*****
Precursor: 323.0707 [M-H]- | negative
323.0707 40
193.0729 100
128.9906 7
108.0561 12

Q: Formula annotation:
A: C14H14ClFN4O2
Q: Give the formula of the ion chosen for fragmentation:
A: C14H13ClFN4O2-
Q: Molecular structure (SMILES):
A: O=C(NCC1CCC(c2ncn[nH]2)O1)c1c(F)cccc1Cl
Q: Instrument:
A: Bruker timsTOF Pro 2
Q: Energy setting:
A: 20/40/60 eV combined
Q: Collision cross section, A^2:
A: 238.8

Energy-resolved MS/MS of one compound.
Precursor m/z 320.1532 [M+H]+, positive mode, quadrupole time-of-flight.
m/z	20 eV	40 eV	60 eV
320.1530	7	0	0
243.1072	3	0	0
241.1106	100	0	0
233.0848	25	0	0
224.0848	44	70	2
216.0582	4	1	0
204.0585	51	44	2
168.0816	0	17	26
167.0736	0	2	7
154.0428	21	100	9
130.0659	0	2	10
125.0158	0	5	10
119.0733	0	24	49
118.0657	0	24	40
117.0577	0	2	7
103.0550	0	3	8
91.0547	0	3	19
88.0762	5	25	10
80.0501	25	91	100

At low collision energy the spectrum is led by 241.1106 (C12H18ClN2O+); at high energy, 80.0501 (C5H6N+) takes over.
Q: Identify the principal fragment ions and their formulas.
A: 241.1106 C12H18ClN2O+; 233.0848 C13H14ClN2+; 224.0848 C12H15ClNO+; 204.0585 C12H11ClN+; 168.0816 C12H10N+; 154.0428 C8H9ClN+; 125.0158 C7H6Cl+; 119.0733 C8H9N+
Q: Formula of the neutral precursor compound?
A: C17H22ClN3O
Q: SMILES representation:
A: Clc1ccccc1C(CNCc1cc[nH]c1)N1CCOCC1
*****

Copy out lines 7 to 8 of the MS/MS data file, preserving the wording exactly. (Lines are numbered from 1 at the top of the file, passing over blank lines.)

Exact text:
A: C14H14ClFN4O2
Q: Give the formula of the ion chosen for fragmentation: